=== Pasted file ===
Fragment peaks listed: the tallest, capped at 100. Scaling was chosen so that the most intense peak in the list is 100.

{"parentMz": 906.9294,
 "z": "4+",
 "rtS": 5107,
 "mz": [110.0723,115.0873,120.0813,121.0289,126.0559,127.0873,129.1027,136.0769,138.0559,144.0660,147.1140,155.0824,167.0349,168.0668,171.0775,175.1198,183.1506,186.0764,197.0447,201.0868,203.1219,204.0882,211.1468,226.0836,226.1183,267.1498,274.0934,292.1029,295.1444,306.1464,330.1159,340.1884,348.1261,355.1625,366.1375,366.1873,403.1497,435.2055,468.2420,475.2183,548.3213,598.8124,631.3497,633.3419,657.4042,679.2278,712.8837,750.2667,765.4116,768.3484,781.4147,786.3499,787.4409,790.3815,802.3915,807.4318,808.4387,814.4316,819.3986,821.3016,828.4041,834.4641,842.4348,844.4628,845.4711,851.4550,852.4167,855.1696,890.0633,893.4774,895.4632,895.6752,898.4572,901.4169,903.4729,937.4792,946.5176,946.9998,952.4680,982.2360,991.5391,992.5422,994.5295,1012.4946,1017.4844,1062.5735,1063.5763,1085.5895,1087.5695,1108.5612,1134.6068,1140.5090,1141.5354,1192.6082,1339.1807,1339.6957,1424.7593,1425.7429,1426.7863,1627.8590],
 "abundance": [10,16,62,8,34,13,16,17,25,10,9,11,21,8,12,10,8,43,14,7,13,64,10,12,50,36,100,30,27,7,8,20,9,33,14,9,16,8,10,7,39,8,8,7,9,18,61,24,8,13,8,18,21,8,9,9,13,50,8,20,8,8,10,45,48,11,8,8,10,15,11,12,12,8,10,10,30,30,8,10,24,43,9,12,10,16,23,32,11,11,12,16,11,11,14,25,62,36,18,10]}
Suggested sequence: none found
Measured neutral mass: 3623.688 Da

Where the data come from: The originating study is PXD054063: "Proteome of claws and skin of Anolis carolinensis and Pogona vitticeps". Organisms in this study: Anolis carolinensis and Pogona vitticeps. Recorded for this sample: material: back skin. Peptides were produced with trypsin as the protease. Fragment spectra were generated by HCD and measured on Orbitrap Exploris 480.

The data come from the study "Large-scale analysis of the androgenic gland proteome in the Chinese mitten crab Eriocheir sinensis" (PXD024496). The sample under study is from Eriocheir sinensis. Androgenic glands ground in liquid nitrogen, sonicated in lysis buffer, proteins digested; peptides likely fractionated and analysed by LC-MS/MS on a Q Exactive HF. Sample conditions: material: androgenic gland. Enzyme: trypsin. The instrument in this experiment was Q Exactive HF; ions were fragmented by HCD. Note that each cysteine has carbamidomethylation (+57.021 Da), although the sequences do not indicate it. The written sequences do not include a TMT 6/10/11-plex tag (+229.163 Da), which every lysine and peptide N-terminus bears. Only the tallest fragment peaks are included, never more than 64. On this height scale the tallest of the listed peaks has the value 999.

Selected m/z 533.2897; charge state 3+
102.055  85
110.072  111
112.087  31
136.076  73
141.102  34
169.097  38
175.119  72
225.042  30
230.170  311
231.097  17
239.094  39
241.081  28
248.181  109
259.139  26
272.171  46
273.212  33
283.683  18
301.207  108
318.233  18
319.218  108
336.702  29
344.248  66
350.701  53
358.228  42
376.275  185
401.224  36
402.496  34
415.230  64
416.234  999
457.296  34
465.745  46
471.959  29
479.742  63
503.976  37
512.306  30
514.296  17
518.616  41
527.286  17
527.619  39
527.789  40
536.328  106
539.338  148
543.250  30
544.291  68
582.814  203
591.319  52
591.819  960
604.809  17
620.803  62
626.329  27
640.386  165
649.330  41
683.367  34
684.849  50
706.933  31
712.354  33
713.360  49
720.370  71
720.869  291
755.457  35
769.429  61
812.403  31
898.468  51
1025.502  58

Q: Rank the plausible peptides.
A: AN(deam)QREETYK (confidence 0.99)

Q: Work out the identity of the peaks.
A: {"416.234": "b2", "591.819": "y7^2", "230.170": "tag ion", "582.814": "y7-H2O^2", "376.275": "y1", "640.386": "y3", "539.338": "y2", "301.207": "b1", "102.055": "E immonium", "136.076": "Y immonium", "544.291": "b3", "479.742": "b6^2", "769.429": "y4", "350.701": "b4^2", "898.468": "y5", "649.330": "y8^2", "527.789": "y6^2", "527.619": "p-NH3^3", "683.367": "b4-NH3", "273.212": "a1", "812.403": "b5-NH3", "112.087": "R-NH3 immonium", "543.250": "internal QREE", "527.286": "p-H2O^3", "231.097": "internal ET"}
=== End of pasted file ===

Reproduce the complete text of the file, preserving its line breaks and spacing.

Fragment peaks listed: the tallest, capped at 100. Scaling was chosen so that the most intense peak in the list is 100.

{"parentMz": 906.9294,
 "z": "4+",
 "rtS": 5107,
 "mz": [110.0723,115.0873,120.0813,121.0289,126.0559,127.0873,129.1027,136.0769,138.0559,144.0660,147.1140,155.0824,167.0349,168.0668,171.0775,175.1198,183.1506,186.0764,197.0447,201.0868,203.1219,204.0882,211.1468,226.0836,226.1183,267.1498,274.0934,292.1029,295.1444,306.1464,330.1159,340.1884,348.1261,355.1625,366.1375,366.1873,403.1497,435.2055,468.2420,475.2183,548.3213,598.8124,631.3497,633.3419,657.4042,679.2278,712.8837,750.2667,765.4116,768.3484,781.4147,786.3499,787.4409,790.3815,802.3915,807.4318,808.4387,814.4316,819.3986,821.3016,828.4041,834.4641,842.4348,844.4628,845.4711,851.4550,852.4167,855.1696,890.0633,893.4774,895.4632,895.6752,898.4572,901.4169,903.4729,937.4792,946.5176,946.9998,952.4680,982.2360,991.5391,992.5422,994.5295,1012.4946,1017.4844,1062.5735,1063.5763,1085.5895,1087.5695,1108.5612,1134.6068,1140.5090,1141.5354,1192.6082,1339.1807,1339.6957,1424.7593,1425.7429,1426.7863,1627.8590],
 "abundance": [10,16,62,8,34,13,16,17,25,10,9,11,21,8,12,10,8,43,14,7,13,64,10,12,50,36,100,30,27,7,8,20,9,33,14,9,16,8,10,7,39,8,8,7,9,18,61,24,8,13,8,18,21,8,9,9,13,50,8,20,8,8,10,45,48,11,8,8,10,15,11,12,12,8,10,10,30,30,8,10,24,43,9,12,10,16,23,32,11,11,12,16,11,11,14,25,62,36,18,10]}
Suggested sequence: none found
Measured neutral mass: 3623.688 Da

Where the data come from: The originating study is PXD054063: "Proteome of claws and skin of Anolis carolinensis and Pogona vitticeps". Organisms in this study: Anolis carolinensis and Pogona vitticeps. Recorded for this sample: material: back skin. Peptides were produced with trypsin as the protease. Fragment spectra were generated by HCD and measured on Orbitrap Exploris 480.

The data come from the study "Large-scale analysis of the androgenic gland proteome in the Chinese mitten crab Eriocheir sinensis" (PXD024496). The sample under study is from Eriocheir sinensis. Androgenic glands ground in liquid nitrogen, sonicated in lysis buffer, proteins digested; peptides likely fractionated and analysed by LC-MS/MS on a Q Exactive HF. Sample conditions: material: androgenic gland. Enzyme: trypsin. The instrument in this experiment was Q Exactive HF; ions were fragmented by HCD. Note that each cysteine has carbamidomethylation (+57.021 Da), although the sequences do not indicate it. The written sequences do not include a TMT 6/10/11-plex tag (+229.163 Da), which every lysine and peptide N-terminus bears. Only the tallest fragment peaks are included, never more than 64. On this height scale the tallest of the listed peaks has the value 999.

Selected m/z 533.2897; charge state 3+
102.055  85
110.072  111
112.087  31
136.076  73
141.102  34
169.097  38
175.119  72
225.042  30
230.170  311
231.097  17
239.094  39
241.081  28
248.181  109
259.139  26
272.171  46
273.212  33
283.683  18
301.207  108
318.233  18
319.218  108
336.702  29
344.248  66
350.701  53
358.228  42
376.275  185
401.224  36
402.496  34
415.230  64
416.234  999
457.296  34
465.745  46
471.959  29
479.742  63
503.976  37
512.306  30
514.296  17
518.616  41
527.286  17
527.619  39
527.789  40
536.328  106
539.338  148
543.250  30
544.291  68
582.814  203
591.319  52
591.819  960
604.809  17
620.803  62
626.329  27
640.386  165
649.330  41
683.367  34
684.849  50
706.933  31
712.354  33
713.360  49
720.370  71
720.869  291
755.457  35
769.429  61
812.403  31
898.468  51
1025.502  58

Q: Rank the plausible peptides.
A: AN(deam)QREETYK (confidence 0.99)

Q: Work out the identity of the peaks.
A: {"416.234": "b2", "591.819": "y7^2", "230.170": "tag ion", "582.814": "y7-H2O^2", "376.275": "y1", "640.386": "y3", "539.338": "y2", "301.207": "b1", "102.055": "E immonium", "136.076": "Y immonium", "544.291": "b3", "479.742": "b6^2", "769.429": "y4", "350.701": "b4^2", "898.468": "y5", "649.330": "y8^2", "527.789": "y6^2", "527.619": "p-NH3^3", "683.367": "b4-NH3", "273.212": "a1", "812.403": "b5-NH3", "112.087": "R-NH3 immonium", "543.250": "internal QREE", "527.286": "p-H2O^3", "231.097": "internal ET"}